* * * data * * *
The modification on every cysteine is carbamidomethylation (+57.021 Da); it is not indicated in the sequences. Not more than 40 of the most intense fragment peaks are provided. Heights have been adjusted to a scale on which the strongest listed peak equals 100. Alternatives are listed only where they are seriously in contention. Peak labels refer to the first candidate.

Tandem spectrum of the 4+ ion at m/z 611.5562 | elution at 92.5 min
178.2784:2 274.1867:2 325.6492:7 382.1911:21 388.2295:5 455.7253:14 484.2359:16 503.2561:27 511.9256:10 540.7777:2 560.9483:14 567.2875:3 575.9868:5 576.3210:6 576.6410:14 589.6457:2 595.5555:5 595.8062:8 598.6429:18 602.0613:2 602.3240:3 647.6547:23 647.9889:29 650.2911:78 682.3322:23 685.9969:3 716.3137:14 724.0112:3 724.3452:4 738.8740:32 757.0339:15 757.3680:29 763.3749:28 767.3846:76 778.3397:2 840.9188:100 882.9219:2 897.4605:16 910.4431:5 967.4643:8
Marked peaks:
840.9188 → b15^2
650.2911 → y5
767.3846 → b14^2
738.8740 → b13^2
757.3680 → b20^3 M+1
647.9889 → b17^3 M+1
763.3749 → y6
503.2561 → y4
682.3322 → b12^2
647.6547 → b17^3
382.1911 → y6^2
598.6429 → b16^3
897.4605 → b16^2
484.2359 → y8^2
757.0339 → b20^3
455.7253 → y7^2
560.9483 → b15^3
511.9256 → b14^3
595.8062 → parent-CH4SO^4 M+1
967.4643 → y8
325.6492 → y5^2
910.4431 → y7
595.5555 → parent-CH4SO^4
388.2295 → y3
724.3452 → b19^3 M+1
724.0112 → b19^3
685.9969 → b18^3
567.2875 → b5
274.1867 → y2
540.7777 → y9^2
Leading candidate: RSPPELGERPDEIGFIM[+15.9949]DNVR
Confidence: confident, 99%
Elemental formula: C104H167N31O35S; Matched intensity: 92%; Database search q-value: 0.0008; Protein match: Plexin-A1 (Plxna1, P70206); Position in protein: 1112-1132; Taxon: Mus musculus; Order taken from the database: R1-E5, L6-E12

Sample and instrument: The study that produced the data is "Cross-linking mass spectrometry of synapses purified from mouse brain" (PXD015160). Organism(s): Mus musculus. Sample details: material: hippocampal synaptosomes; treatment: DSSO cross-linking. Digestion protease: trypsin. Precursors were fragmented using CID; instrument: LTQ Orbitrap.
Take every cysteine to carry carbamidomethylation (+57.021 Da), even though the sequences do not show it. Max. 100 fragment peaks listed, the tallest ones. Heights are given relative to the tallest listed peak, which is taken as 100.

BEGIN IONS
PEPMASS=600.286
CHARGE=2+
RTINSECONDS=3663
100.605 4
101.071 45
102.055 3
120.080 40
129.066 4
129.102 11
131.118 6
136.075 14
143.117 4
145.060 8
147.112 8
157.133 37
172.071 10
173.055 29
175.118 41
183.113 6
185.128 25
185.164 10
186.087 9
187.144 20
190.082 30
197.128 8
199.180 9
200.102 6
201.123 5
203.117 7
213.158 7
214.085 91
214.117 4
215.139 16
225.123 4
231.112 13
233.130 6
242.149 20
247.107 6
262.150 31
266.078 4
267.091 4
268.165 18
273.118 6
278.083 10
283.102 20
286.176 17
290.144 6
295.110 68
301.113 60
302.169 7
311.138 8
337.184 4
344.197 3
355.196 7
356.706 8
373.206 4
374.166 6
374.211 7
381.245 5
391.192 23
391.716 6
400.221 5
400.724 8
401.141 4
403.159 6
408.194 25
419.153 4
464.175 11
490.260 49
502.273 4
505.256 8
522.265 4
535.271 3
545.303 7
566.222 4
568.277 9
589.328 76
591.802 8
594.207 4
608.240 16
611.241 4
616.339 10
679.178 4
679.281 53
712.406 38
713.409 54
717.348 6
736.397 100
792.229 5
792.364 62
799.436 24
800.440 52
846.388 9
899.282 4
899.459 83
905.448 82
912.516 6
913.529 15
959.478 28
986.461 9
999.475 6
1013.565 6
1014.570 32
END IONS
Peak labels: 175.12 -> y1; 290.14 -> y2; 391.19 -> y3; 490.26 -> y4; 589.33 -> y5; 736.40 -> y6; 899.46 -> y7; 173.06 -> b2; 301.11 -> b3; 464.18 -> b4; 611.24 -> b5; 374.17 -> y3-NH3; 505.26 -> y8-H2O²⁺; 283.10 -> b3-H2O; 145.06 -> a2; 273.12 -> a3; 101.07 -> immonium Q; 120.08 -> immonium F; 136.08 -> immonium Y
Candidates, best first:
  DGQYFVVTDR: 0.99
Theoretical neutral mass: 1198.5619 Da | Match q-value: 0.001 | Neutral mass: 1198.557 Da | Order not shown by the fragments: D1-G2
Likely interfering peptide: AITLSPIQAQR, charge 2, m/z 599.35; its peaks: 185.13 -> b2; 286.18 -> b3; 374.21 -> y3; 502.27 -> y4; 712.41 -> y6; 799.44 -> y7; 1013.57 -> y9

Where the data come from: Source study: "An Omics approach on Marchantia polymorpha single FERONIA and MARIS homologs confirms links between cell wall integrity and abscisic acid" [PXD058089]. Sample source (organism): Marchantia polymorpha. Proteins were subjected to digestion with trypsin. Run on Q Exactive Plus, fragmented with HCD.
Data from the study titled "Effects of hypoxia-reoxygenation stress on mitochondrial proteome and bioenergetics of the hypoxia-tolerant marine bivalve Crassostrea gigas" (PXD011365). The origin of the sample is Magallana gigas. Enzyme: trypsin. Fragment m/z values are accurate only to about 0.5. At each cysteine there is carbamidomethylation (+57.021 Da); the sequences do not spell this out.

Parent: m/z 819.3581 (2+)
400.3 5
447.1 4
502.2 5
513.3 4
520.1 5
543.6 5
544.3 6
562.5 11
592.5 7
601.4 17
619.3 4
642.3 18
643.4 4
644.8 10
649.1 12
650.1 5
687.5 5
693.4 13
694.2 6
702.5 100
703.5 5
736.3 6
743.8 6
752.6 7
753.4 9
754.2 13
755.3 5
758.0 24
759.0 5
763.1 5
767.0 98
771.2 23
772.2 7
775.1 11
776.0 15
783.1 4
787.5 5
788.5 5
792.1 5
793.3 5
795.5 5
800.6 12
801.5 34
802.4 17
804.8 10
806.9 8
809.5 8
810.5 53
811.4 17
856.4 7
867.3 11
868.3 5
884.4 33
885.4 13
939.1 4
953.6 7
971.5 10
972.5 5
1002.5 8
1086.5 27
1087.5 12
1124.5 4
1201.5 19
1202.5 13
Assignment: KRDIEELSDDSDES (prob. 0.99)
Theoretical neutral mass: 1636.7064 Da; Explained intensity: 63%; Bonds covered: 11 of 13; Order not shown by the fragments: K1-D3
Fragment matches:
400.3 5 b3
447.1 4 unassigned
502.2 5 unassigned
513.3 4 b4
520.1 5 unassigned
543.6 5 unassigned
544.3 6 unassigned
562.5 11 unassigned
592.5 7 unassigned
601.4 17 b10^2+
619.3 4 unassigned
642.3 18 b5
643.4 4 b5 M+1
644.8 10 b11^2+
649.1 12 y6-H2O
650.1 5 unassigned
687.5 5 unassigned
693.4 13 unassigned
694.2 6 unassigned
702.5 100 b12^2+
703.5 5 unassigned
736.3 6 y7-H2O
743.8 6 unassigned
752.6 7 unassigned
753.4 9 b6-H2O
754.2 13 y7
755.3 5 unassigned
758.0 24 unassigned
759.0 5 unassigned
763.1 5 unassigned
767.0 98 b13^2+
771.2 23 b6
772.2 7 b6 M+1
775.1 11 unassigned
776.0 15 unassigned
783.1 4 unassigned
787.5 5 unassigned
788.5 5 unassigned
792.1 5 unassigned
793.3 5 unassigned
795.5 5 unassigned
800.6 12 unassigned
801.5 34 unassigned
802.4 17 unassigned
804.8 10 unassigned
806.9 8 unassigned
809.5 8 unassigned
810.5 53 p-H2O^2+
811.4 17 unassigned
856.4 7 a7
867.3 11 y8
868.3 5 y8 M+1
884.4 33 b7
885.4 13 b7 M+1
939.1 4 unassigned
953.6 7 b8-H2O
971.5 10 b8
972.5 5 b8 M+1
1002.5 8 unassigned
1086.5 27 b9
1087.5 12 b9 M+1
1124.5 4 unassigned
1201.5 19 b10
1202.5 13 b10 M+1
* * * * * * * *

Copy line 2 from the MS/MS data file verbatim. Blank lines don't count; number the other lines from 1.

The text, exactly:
Tandem spectrum of the 4+ ion at m/z 611.5562 | elution at 92.5 min